In addition, as family birthdays, weddings, bar mitzvahs, and other life celebrations all played out across the same platform, the details of each began to blur for many people. Psychologists Gabriel Radvansky and Jeffrey Zacks have described the crucial role of “event boundaries” in memory formation and cognition: “Events are at the center of human experience, and event cognition is the study of how people perceive, conceive, talk about, and remember them,” Radvansky and Zacks write. But those events require clear demarcations to help us distinguish one from the other and form permanent memories of our experiences. During lockdown, our endless stream of Zoom business meetings and social meet-ups has had the effect of effacing those boundaries, flattening experience, and in the process altering the memories we will carry with us about this time of crisis—a small but not insignificant change.44xGabriel A. Radvansky and Jeffrey M. Zacks, “Event Boundaries in Memory and Cognition,” Current Opinion in Behavioral Sciences 17 (October 2017): 133–40,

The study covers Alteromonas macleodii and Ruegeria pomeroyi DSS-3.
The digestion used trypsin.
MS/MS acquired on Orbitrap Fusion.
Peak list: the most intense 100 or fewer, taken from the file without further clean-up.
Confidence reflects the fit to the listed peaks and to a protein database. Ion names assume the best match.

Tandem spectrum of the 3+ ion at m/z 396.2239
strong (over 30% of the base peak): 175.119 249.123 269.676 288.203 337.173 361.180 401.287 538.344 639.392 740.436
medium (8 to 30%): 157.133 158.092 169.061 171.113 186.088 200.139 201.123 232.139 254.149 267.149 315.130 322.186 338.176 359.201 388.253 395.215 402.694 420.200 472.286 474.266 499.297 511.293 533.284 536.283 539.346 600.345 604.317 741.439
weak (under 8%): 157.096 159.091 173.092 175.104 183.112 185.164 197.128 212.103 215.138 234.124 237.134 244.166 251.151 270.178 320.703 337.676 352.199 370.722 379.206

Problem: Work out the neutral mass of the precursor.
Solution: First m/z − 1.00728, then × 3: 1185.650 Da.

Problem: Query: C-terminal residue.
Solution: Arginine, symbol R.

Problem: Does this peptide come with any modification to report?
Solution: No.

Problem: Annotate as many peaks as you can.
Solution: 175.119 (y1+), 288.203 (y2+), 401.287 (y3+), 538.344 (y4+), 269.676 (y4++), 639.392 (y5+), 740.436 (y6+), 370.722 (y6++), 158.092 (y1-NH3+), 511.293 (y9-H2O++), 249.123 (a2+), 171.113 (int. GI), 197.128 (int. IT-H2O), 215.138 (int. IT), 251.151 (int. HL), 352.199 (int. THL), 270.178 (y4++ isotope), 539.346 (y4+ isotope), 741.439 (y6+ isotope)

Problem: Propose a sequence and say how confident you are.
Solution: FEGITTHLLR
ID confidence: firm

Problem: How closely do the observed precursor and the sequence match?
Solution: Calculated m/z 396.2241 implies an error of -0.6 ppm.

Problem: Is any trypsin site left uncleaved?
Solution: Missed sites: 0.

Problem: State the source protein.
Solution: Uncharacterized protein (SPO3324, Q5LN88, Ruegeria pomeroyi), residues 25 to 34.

Of course, there are alternatives to Zoom for communicating. During the long weeks of lockdown, some people used e-mail or text messaging; some opted for old-fashioned telephone calls; others rediscovered the humble pleasures of letter writing.55xAndy Smarick, “Letters in the Time of Covid,” Commentary, June 2020; Rosie Blunt, “Letter-Writing: Connection in Disconnected Times,” BBC News, May 20, 2020; Nonetheless, many people appear to feel that Zoom and similar online meeting spaces proved more of a blessing than a curse during this crisis.